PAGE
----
Photo for [Online Webinar] Summer Program: “Roots
Los Angeles March for Immigrant Rights. (Photo: Molly Adams, cropped). CC BY 2.0

[Online Webinar] Summer Program: “Roots of Resistance: Organizing Undocumented Workers in Los Angeles, 1965-1994”

Faculty Work in Progress

Friday, August 21, 2020

10:00 AM - 11:30 AM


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Los Angeles March for Immigrant Rights. (Photo: Molly Adams, cropped). CC BY 2.0

Toby Higbie, Department of History, and Gaspar Rivera-Salgado, Labor Studies and UCLA Labor Center
Commentator: Chris Zepeda-Millan, Departments of Public Policy and Chicano/a and Central American Studies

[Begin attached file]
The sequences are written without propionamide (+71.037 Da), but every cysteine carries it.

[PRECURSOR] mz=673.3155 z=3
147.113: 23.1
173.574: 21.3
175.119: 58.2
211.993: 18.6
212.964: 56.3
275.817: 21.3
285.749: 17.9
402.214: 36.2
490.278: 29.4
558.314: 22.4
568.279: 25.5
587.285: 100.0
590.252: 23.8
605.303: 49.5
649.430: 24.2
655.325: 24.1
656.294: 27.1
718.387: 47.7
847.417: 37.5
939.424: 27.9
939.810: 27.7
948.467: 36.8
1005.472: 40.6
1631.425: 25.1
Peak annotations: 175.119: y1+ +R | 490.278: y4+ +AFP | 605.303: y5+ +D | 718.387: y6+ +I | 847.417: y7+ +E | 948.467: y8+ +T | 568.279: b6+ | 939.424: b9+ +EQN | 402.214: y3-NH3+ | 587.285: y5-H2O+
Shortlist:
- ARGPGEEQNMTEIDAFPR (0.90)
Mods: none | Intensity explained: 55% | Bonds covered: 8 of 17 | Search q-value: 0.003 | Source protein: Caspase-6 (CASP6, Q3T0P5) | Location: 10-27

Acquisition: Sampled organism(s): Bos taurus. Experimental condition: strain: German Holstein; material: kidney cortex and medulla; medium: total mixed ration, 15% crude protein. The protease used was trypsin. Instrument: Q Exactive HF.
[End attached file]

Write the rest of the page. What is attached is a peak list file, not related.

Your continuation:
The 1990s was a turning point for the local labor movement, but union organizers had been defending the rights of undocumented workers in Los Angeles for at least two decades before the fight over Proposition 187. To understand why this fight became the pivot of modern California political history, we need to turn the clock back another quarter century to when the liberation movements of African Americans, Chicanos, and women drove an upsurge in militancy among rank-and-file workers across the country. Like other workers excluded from the mainstream of American prosperity, the undocumented often saw unions as a potential vehicle for their economic aspirations. And just as hostile employers and courts slammed that door on the aspirations of African American and women workers in the 1980s, so too did they come down hard on immigrant organizers. In the early 1970s, progressive lawyers and immigrant community activists challenged the neighborhood and factory raids of the Immigration and Naturalization Service (INS). In time a handful of local union staff organizers who found their organizing drives disrupted by factory raids joined this network. By trial and error, they mapped out viable organizing strategies and convinced an important set of union leadership of the need to organize regardless of immigration status. Immigrant workers joined other rank-and-file union members to challenge what they considered corruption and complacency within their own unions, contest layoffs and plant closures, and launch strikes that union officials thought unwise. Meanwhile, all sections of organized labor confronted an increasingly hostile federal government and a National Labor Relations Board that was too often unwilling to hold employers accountable for their law-breaking. Seeking allies beyond their own neighborhood and industrial networks, union leadership and insurgents made common cause with clergy, university-based researchers, and free-lance radicals to indict the limitations of American trade unionism, capitalism, and citizenship policy. 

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